Detecting ULF waves
There are two common instruments used to detect the signatures of ULF waves. These are induction and fluxgate magnetometers.
A time varying magnetic flux through a coil of wire generates a voltage. We have designed induction magnetometer systems that are used in Antarctica, South Africa, China, and Australia.
The sensor has 190,000 turns of cooper wire wound onto a PVC bobbin, which is then threaded with mu-metal strips. The resulting inductance is about 10,000 Henries. A specially designed, chopper type, pre-amp boosts the signal which is then fed to an A/D board, designed by Peter McNabb.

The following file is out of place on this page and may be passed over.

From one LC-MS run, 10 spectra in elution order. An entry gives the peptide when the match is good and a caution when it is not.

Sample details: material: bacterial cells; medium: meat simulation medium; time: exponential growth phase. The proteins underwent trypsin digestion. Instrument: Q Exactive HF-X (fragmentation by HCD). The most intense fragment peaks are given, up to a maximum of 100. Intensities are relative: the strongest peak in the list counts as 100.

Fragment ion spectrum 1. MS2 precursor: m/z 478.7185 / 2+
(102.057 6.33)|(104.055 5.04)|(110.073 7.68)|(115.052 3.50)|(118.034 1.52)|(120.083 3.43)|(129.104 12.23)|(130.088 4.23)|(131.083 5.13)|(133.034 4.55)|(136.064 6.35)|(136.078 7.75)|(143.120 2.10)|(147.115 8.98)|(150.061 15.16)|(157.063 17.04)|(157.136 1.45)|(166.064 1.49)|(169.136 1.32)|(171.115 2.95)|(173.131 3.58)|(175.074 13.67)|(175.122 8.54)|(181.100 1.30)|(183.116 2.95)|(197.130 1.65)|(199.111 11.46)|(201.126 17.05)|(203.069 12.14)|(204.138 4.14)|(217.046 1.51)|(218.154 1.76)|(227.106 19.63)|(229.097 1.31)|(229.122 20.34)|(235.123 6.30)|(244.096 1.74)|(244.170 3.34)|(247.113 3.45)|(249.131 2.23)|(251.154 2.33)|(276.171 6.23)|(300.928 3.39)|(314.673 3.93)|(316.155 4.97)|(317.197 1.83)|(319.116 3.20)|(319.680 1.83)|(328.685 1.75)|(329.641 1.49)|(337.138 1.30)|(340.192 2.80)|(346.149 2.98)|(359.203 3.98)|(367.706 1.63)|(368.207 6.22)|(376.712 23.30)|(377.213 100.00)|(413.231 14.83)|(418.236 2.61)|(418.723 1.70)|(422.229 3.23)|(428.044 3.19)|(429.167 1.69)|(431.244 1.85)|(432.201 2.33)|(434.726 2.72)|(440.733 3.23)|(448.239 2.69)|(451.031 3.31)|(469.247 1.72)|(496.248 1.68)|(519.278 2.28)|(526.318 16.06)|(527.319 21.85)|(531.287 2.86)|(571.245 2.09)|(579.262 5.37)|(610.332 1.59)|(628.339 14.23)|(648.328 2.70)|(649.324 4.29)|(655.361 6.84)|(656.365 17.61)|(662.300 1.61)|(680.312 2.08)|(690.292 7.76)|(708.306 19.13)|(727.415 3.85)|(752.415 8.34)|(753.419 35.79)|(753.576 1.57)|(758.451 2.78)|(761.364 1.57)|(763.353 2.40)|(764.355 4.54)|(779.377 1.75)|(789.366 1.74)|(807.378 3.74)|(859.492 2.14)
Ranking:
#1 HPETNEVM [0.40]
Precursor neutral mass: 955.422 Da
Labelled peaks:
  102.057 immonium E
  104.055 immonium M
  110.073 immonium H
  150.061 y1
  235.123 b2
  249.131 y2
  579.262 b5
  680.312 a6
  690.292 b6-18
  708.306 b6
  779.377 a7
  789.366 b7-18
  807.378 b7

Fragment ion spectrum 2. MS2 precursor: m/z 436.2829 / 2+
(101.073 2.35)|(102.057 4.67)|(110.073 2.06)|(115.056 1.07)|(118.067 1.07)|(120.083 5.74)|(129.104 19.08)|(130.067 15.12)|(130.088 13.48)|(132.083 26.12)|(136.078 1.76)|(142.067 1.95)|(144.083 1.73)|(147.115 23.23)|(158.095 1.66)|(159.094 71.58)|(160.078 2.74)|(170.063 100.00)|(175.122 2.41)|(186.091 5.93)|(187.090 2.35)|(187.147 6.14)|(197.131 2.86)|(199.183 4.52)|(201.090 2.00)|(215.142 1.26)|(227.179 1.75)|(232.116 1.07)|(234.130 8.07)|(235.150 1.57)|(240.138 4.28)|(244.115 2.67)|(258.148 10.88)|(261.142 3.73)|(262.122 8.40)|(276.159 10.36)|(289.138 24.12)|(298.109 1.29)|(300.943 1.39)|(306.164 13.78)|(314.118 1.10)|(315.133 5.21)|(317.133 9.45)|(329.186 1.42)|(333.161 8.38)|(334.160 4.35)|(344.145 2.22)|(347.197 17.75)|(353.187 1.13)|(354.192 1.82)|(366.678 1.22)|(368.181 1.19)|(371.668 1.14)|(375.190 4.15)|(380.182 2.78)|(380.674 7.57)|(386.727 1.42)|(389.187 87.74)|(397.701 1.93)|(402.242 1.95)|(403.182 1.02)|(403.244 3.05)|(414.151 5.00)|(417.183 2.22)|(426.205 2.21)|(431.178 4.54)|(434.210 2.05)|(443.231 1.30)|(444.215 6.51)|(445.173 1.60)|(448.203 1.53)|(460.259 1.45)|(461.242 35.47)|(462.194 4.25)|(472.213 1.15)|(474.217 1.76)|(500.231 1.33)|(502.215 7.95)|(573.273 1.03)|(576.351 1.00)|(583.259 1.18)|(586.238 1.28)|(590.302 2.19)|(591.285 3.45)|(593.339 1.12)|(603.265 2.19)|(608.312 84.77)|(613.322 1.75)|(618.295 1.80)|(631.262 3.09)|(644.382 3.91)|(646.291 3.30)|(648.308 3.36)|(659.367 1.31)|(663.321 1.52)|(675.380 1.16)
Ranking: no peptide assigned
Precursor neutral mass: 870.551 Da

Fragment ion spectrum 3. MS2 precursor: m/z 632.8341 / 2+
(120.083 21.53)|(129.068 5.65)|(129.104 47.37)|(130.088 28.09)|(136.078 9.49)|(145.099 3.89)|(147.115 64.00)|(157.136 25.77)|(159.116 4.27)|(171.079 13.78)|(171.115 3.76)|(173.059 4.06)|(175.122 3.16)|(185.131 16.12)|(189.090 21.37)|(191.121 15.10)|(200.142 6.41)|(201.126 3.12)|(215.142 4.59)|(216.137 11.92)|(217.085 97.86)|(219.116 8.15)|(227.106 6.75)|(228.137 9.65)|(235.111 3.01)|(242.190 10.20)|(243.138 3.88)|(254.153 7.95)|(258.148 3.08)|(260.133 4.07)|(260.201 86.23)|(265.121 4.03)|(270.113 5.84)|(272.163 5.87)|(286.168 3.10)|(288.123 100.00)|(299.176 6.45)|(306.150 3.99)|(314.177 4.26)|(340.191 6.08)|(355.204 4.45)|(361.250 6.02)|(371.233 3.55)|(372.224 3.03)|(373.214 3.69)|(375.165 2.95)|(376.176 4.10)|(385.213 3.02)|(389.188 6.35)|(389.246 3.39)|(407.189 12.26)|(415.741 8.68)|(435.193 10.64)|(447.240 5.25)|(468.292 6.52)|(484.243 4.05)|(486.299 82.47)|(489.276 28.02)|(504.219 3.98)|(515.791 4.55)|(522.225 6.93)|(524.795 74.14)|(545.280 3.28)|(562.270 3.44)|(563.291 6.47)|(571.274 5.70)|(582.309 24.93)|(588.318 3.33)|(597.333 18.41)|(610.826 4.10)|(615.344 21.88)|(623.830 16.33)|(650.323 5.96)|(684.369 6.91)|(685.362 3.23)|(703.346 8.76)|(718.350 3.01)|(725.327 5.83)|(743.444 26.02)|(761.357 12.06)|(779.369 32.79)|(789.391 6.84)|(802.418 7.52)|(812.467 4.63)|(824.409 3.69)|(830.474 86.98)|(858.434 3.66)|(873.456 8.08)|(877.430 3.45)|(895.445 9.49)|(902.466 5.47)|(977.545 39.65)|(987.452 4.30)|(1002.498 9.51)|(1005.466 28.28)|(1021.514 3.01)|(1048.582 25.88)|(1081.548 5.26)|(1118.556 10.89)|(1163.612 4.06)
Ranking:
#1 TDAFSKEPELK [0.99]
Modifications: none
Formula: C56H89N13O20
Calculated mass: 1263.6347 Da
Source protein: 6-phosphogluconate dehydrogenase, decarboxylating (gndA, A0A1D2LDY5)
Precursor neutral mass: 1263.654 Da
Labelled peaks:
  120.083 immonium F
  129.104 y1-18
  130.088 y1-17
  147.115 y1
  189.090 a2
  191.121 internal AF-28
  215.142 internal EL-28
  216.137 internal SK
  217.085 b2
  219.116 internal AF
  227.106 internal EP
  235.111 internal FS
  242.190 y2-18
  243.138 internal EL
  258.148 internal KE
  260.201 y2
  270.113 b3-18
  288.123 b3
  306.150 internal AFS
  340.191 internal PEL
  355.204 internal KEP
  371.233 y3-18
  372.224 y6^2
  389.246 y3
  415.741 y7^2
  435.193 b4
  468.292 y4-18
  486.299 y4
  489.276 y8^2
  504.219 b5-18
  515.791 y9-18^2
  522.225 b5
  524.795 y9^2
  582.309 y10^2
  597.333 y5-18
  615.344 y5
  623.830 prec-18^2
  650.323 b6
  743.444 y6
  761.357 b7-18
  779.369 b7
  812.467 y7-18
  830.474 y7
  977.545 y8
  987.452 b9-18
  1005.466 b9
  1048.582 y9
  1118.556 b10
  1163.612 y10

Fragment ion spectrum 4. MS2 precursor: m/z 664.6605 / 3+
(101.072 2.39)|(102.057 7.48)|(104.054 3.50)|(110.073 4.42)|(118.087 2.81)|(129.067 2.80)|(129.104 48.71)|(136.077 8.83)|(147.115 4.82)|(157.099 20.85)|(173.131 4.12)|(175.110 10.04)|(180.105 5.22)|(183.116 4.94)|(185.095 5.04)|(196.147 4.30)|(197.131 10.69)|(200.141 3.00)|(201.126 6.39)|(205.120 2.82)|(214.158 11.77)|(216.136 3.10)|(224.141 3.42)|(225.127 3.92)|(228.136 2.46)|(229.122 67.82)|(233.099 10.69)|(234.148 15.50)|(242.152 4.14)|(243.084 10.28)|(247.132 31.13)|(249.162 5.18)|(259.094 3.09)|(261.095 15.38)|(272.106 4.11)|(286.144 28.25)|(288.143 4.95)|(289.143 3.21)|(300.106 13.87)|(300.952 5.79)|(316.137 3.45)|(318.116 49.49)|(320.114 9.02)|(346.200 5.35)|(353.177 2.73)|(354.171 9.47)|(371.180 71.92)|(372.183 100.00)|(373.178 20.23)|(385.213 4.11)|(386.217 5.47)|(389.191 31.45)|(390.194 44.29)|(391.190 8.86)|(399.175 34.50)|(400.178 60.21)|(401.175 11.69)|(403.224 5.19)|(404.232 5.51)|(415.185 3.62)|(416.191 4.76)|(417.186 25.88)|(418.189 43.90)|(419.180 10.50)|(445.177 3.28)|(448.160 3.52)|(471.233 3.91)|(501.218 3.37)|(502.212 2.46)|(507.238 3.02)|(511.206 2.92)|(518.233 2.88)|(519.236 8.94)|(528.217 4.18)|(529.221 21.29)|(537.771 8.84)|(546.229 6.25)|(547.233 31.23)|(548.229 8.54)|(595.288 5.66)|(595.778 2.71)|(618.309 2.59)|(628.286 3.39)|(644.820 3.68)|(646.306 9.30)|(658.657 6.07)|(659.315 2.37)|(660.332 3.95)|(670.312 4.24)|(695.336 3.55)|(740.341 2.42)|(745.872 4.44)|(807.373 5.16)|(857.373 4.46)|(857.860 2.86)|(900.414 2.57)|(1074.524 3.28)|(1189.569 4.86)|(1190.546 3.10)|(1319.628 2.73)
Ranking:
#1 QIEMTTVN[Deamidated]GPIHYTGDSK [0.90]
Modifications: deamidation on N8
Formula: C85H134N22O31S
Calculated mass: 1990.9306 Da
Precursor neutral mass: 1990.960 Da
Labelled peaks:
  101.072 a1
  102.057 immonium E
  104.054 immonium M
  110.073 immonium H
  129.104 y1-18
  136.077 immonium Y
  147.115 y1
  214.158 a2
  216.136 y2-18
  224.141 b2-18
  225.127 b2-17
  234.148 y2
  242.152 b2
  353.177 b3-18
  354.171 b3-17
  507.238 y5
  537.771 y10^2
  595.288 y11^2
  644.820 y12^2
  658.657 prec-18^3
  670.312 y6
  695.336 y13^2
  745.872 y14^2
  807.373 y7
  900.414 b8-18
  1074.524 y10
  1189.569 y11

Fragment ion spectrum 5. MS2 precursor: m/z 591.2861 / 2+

These are very good for the low end of the ULF wave spectrum, measuring the ambient (steady) field up to variations of about 1 Hz. Hysteresis of the ring core material produces harmonics that depend on the applied magnetic field (Earth's field). Our systems were designed and built by Narod Geophysics, Vancouver, Canada.